Home People In Remembrance Robin Banerjee 1908 - 2003

Robin Banerjee 1908 - 2003

Robin Banerjee 1908 - 2003

Dr. Robin Banerjee in his younger days with his most beloved possession, his camera.

World renowned naturalist, photographer, film-maker and Padmashree awardee Robin Banerjee passed away on August 6, 2003, six days before his 95th birthday. His passing away perhaps marks the end of the most colourful phase of Indian ornithology, characterised by the presence of greats such as Dr. Sálim Ali.

Born on August 12, 1908 at Berhampore in West Bengal, Dr. Banerjee completed his medical studies and subsequently specialised in gynaecology. He went on to earn qualifications as a Doctor of Tropical Disease and Psychiatry, and for some time studied at the Universities of Edinburgh and Liverpool in the United Kingdom. When the Second World War reared its ugly head, Dr. Banerjee enlisted as a doctor in the British Royal Navy. After the war, Robin Banerjee made Assam his home.

Interestingly, it was only by chance that Dr. Banerjee even came to Assam, to serve as a doctor at the Chabua Tea Estate in Upper Assam. However, this was enough for him to become completely infatuated with the state. He began to take an active interest in wildlife photography and film-making. His knowledge of the rhino earned him a place as an advisor on the rhino sub-group of the World Conservation Union’s Species Survival Commission. Throughout his life, Banerjee continued to retain a deep love and concern for the future of both Kaziranga and the rhinoceros. He was the founder-president of the Kaziranga Wildlife Society, the oldest conservation NGO in northeast India.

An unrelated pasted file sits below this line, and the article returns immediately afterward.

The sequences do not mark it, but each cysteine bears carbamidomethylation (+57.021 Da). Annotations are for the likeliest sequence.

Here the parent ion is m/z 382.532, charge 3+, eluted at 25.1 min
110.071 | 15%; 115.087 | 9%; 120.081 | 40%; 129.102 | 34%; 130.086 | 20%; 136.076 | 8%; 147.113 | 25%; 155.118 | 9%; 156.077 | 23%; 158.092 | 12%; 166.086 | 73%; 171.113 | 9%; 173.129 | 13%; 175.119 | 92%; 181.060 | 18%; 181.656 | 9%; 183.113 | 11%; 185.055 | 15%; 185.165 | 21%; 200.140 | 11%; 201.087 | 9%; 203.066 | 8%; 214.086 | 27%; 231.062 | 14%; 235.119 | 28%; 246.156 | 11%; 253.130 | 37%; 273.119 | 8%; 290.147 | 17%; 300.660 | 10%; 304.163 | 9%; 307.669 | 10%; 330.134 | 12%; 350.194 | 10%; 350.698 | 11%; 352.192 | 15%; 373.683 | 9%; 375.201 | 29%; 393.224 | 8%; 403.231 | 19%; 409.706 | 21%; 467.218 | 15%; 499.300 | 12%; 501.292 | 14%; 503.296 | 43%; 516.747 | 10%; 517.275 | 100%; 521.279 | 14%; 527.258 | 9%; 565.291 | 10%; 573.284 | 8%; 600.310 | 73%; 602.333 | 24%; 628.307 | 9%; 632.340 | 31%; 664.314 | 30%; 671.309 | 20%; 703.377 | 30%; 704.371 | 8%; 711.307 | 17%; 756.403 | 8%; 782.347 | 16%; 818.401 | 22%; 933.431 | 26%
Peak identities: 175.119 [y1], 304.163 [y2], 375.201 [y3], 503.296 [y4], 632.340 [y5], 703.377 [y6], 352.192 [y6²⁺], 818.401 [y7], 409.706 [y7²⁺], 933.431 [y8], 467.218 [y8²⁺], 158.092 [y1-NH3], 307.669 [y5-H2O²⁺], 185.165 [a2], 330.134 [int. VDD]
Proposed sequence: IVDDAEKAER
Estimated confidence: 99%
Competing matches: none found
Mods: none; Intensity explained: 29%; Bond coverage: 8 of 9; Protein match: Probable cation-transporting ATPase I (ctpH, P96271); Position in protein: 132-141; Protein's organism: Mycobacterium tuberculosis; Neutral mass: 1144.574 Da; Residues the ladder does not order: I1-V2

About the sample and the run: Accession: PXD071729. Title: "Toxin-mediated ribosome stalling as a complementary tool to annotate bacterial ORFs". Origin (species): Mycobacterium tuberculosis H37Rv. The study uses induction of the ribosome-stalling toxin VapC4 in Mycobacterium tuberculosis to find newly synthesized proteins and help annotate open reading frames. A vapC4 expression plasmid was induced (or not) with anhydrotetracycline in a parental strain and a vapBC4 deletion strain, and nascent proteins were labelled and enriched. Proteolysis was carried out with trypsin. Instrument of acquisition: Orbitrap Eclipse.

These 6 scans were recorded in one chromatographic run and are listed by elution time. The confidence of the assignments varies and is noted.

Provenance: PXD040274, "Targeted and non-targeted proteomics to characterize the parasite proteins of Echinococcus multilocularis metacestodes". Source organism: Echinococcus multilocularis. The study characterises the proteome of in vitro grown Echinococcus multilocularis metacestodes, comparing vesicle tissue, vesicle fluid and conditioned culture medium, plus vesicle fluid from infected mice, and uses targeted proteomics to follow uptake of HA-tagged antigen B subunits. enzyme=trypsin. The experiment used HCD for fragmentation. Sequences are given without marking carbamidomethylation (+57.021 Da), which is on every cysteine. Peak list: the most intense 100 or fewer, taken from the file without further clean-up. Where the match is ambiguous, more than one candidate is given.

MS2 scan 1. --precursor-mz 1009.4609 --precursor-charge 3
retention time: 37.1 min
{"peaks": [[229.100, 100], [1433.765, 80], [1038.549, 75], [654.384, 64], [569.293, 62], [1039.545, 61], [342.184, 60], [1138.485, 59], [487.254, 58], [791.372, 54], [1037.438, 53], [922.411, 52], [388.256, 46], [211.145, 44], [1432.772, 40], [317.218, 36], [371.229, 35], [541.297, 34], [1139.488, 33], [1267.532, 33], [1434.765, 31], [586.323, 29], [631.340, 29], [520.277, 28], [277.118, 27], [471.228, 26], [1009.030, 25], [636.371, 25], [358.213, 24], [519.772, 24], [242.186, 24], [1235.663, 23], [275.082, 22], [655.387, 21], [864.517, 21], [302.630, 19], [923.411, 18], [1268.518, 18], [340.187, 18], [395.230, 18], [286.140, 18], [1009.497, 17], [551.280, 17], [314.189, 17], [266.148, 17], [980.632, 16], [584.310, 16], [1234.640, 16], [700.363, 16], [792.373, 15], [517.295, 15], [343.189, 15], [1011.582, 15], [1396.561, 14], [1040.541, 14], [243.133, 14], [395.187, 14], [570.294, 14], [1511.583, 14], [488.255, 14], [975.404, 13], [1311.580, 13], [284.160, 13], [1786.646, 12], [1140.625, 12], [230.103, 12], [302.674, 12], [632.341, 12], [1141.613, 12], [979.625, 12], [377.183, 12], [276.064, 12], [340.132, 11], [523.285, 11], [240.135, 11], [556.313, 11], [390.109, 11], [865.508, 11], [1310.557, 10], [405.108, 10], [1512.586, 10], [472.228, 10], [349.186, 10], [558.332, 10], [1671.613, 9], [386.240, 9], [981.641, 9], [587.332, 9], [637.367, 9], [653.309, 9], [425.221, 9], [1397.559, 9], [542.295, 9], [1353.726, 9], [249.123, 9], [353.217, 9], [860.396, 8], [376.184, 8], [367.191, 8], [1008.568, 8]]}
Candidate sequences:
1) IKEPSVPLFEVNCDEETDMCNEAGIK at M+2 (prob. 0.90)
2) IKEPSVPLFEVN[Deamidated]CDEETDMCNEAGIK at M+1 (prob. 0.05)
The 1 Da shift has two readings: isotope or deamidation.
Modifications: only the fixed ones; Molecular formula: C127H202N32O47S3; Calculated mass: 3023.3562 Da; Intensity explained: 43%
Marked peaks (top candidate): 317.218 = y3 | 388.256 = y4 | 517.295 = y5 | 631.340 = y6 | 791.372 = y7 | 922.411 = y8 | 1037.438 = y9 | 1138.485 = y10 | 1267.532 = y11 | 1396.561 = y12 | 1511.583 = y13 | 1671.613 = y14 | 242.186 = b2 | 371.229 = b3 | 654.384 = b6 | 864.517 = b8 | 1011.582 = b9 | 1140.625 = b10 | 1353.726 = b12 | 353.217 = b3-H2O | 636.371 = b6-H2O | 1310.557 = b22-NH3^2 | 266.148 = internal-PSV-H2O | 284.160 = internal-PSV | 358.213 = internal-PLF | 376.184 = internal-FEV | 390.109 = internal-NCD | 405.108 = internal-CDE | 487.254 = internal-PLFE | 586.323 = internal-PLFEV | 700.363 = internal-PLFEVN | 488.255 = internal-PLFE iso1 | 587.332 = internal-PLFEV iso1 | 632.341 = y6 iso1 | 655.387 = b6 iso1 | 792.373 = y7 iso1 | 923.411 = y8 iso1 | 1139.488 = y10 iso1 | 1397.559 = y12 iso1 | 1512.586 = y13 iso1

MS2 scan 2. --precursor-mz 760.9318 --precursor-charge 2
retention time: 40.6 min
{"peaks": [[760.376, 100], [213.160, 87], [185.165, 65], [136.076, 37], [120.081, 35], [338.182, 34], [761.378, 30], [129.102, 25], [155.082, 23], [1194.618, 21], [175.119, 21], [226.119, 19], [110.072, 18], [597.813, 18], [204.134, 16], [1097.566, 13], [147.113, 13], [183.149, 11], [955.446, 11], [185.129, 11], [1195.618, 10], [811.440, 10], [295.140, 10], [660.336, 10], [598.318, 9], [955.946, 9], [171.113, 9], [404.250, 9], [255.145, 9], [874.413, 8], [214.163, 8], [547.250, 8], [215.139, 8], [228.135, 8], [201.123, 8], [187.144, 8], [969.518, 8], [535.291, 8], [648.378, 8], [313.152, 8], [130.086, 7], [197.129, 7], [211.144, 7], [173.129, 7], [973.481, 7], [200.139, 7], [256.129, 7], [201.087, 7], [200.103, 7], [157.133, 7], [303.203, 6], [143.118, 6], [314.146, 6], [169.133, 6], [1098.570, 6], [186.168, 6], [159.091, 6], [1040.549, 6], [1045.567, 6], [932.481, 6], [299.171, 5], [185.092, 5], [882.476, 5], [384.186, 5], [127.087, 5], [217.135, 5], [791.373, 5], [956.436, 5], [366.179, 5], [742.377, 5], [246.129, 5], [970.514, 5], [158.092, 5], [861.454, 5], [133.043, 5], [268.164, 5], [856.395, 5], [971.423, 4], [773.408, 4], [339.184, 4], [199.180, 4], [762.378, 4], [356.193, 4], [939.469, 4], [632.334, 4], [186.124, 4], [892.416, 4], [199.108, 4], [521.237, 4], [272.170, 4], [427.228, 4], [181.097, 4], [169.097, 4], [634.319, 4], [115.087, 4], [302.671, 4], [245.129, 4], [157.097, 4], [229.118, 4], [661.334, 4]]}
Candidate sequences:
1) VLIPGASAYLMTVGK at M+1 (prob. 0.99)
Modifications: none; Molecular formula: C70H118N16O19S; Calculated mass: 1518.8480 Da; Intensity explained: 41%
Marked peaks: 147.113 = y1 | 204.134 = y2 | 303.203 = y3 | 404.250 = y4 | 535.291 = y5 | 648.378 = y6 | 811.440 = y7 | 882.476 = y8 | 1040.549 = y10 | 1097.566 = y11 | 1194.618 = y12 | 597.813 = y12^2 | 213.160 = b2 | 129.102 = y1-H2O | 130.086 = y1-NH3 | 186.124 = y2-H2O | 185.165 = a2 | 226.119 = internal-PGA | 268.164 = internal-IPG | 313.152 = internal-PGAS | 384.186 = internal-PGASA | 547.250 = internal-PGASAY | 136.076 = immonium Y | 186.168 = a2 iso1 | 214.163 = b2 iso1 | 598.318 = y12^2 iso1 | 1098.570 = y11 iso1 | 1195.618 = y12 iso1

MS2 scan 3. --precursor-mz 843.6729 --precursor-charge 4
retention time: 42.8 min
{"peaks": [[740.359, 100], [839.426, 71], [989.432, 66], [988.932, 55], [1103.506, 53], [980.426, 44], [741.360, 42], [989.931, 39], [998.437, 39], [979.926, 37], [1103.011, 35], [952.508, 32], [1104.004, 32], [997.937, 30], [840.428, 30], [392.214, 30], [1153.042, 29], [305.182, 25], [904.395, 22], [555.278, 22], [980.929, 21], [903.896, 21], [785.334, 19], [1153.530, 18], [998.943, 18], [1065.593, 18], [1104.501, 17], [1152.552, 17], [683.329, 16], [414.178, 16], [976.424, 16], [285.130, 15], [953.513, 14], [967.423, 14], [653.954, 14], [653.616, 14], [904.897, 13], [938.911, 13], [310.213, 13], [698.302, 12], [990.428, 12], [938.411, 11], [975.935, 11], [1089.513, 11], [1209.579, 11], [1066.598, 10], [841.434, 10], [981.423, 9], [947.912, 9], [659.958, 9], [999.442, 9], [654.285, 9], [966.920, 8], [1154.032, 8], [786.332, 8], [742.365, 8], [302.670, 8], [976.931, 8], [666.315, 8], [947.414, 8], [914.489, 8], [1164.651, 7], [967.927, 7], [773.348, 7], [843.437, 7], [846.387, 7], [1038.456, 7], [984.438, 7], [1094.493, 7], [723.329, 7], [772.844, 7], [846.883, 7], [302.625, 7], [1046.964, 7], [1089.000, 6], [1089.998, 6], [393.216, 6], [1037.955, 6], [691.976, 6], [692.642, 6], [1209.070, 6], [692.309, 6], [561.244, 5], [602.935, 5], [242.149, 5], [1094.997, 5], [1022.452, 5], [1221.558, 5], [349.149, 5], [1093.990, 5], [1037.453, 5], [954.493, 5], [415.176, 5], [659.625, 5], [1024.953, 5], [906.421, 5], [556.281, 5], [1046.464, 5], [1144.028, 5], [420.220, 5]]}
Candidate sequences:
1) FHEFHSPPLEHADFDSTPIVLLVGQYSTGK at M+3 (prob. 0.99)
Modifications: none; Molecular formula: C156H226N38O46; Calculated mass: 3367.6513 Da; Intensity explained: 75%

Banerjee made 32 complete films, including one on the Indian one-horned rhinoceros, which for the first time thrust the then unknown and obscure Kaziranga National Park into the global limelight in 1961. Over the years, Banerjee came to be identified with Kaziranga, as the park made a name for itself on the worldwide nature tourism circuit. Banerjee was himself so taken with Assam and its wildlife that he adopted the state as his foster home and settled down in Golaghat. In the course of his accomplished life, Banerjee received 14 international awards, including the Madame Pompadiu Award for the film White wings in slow motion. In 1977, he was awarded the Padmashree and then in 1991, the Assam Agricultural University at Jorhat conferred on him a Doctor of Science degree.

Banerjee’s well-known philanthropic qualities are borne out by his open-hearted donations of land to the Vivekanand School and the conversion of his residential bungalow into the ‘Uncle Robin’s Natural History Museum for Children’. He had also donated land to the Golaghat Doctors’ Association.

Dr. Robin Banerjee was an all too rare breed, and as we mourn his passing, it is also necessary to ask ourselves why society is not giving rise to others with similar courage, integrity and understanding.

First published in Sanctuary Asia, Vol. XXIII No. 5 October 2003 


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